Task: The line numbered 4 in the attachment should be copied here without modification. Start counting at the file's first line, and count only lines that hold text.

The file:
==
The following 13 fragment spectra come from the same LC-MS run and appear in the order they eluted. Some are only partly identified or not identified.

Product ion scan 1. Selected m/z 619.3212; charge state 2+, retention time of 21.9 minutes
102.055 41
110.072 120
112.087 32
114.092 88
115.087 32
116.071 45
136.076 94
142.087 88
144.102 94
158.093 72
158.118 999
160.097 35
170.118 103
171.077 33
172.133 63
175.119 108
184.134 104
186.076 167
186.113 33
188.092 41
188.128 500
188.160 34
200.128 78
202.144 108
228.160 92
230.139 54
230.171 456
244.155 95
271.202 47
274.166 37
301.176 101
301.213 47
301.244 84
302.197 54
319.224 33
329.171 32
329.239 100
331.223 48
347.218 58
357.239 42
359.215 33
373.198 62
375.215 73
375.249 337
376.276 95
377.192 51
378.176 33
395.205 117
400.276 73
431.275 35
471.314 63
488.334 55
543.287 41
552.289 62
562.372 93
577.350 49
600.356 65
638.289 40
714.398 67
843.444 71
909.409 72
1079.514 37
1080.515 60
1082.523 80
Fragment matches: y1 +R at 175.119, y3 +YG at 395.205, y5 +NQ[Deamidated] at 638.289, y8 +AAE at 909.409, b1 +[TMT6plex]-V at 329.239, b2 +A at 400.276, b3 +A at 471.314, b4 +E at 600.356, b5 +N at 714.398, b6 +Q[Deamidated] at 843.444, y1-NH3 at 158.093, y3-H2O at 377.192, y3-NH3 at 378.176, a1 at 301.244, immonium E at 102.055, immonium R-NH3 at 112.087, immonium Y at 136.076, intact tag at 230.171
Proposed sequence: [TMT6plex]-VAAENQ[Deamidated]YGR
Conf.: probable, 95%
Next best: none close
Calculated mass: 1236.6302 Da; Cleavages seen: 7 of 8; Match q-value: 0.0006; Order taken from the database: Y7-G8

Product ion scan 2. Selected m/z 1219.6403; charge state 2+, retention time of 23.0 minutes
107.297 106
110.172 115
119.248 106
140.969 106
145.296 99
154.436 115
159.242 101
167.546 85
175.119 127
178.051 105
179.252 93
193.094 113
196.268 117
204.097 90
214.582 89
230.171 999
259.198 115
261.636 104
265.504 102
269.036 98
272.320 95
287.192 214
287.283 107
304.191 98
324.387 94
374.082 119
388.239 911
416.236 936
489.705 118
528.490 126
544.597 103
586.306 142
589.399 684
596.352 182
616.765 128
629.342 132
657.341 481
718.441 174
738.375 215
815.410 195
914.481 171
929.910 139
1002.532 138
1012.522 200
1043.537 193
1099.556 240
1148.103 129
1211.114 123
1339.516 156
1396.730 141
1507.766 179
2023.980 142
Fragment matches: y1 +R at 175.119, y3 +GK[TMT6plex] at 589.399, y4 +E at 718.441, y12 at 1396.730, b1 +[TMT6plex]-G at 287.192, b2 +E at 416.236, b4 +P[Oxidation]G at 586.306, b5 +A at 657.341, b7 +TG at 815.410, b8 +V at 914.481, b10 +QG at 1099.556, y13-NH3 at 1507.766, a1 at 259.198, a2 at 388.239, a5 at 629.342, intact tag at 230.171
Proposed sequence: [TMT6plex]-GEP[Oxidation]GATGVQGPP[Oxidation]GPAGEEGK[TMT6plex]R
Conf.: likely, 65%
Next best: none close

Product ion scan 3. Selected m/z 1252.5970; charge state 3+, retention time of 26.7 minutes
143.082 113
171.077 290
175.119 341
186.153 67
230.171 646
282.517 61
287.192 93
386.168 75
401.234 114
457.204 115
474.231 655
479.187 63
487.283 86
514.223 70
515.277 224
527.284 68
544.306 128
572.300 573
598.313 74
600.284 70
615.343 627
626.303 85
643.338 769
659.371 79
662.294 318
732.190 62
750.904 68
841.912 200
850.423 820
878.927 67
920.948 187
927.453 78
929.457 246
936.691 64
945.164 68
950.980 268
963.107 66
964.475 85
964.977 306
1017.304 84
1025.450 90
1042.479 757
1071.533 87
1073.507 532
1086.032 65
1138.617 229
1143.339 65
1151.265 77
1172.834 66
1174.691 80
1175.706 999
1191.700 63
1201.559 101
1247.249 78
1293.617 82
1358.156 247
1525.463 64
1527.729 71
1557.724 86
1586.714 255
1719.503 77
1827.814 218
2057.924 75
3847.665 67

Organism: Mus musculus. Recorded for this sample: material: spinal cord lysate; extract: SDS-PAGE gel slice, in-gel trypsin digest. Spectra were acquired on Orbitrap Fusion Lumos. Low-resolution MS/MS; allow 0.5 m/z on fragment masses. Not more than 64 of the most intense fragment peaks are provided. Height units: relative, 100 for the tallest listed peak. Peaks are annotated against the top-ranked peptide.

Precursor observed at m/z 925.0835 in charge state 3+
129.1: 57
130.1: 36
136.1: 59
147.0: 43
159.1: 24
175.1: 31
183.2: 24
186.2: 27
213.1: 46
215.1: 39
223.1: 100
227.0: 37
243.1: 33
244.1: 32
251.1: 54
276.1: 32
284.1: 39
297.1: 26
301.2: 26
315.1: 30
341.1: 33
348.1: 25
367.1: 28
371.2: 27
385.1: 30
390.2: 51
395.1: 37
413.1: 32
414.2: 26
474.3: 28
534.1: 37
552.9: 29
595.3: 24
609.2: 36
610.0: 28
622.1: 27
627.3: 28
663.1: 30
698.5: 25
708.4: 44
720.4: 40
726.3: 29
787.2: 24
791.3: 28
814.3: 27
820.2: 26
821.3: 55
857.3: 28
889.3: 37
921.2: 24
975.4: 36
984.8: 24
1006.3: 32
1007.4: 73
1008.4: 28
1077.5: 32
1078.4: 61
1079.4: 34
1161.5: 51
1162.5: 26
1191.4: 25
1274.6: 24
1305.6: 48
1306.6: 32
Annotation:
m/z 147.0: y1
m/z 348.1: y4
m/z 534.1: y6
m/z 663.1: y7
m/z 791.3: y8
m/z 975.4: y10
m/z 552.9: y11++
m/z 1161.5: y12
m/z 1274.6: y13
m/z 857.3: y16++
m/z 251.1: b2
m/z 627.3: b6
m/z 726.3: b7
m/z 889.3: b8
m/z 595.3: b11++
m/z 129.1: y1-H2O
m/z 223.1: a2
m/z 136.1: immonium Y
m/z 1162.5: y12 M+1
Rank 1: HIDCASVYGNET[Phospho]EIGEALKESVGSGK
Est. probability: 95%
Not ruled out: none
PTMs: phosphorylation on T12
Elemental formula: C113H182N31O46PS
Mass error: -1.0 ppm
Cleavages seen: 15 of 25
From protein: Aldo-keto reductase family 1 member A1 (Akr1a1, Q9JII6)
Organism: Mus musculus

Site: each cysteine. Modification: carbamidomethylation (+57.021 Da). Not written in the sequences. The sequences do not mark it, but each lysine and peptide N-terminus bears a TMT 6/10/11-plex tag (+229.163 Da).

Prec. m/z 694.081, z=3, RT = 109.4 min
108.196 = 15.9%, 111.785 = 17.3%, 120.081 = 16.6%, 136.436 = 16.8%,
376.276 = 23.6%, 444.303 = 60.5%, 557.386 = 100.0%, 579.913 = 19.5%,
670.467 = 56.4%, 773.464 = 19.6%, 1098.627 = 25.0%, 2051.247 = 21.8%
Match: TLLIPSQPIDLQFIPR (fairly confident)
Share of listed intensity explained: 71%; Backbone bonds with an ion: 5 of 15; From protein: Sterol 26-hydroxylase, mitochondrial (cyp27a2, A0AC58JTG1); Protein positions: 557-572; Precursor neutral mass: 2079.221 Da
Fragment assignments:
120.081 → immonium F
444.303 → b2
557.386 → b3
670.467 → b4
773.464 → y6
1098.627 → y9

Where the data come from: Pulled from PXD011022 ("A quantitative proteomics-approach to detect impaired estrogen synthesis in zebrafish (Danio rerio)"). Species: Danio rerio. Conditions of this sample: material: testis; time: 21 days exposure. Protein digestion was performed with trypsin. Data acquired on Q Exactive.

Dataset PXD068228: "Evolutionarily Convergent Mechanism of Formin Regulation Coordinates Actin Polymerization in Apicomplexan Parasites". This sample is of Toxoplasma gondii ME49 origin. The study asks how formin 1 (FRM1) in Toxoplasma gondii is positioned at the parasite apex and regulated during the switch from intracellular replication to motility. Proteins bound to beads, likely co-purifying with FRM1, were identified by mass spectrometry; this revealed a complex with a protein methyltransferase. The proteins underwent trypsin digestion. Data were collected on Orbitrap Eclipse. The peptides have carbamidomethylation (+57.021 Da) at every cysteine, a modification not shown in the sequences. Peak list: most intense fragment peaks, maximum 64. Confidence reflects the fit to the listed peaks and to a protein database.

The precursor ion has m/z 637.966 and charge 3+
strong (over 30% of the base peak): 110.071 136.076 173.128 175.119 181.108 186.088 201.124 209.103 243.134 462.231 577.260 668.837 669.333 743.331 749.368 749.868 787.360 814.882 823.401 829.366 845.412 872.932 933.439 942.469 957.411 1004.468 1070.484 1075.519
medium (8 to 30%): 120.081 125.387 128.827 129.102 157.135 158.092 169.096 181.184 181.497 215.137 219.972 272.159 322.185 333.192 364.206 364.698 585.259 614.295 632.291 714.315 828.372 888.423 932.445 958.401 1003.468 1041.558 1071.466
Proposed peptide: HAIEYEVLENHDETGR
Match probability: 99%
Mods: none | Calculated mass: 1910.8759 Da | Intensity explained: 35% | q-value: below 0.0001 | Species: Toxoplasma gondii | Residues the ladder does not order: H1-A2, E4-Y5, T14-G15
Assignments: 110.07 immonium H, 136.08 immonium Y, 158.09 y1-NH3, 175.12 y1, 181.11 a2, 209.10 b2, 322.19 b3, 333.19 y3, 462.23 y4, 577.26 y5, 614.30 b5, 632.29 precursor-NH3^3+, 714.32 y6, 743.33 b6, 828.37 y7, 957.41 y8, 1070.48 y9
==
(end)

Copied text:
110.072 120